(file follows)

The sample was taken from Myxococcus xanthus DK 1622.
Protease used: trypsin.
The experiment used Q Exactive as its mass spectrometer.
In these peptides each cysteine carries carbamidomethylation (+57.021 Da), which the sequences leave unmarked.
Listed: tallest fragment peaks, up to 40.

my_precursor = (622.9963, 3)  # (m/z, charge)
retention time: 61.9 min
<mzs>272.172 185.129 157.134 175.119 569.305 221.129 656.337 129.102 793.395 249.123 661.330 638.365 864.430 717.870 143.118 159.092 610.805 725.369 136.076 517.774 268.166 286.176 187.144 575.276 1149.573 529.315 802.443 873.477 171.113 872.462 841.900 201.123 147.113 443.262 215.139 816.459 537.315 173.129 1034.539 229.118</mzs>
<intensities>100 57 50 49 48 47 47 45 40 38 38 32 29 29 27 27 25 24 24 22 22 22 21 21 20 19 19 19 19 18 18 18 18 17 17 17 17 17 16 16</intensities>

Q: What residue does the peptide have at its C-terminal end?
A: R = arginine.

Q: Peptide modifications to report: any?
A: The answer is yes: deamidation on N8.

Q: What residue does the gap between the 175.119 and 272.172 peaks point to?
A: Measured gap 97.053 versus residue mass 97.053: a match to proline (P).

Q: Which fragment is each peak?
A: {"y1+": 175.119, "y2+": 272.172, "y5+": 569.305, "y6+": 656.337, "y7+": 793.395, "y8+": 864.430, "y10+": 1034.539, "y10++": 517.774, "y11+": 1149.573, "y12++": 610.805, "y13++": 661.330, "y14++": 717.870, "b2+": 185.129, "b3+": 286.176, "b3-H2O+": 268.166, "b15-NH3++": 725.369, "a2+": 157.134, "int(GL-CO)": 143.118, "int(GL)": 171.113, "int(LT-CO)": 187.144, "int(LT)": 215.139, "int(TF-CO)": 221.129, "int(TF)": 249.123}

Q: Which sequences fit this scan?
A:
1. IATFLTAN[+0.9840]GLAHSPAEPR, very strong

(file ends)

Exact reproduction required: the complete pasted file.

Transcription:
The sample was taken from Myxococcus xanthus DK 1622.
Protease used: trypsin.
The experiment used Q Exactive as its mass spectrometer.
In these peptides each cysteine carries carbamidomethylation (+57.021 Da), which the sequences leave unmarked.
Listed: tallest fragment peaks, up to 40.

my_precursor = (622.9963, 3)  # (m/z, charge)
retention time: 61.9 min
<mzs>272.172 185.129 157.134 175.119 569.305 221.129 656.337 129.102 793.395 249.123 661.330 638.365 864.430 717.870 143.118 159.092 610.805 725.369 136.076 517.774 268.166 286.176 187.144 575.276 1149.573 529.315 802.443 873.477 171.113 872.462 841.900 201.123 147.113 443.262 215.139 816.459 537.315 173.129 1034.539 229.118</mzs>
<intensities>100 57 50 49 48 47 47 45 40 38 38 32 29 29 27 27 25 24 24 22 22 22 21 21 20 19 19 19 19 18 18 18 18 17 17 17 17 17 16 16</intensities>

Q: What residue does the peptide have at its C-terminal end?
A: R = arginine.

Q: Peptide modifications to report: any?
A: The answer is yes: deamidation on N8.

Q: What residue does the gap between the 175.119 and 272.172 peaks point to?
A: Measured gap 97.053 versus residue mass 97.053: a match to proline (P).

Q: Which fragment is each peak?
A: {"y1+": 175.119, "y2+": 272.172, "y5+": 569.305, "y6+": 656.337, "y7+": 793.395, "y8+": 864.430, "y10+": 1034.539, "y10++": 517.774, "y11+": 1149.573, "y12++": 610.805, "y13++": 661.330, "y14++": 717.870, "b2+": 185.129, "b3+": 286.176, "b3-H2O+": 268.166, "b15-NH3++": 725.369, "a2+": 157.134, "int(GL-CO)": 143.118, "int(GL)": 171.113, "int(LT-CO)": 187.144, "int(LT)": 215.139, "int(TF-CO)": 221.129, "int(TF)": 249.123}

Q: Which sequences fit this scan?
A:
1. IATFLTAN[+0.9840]GLAHSPAEPR, very strong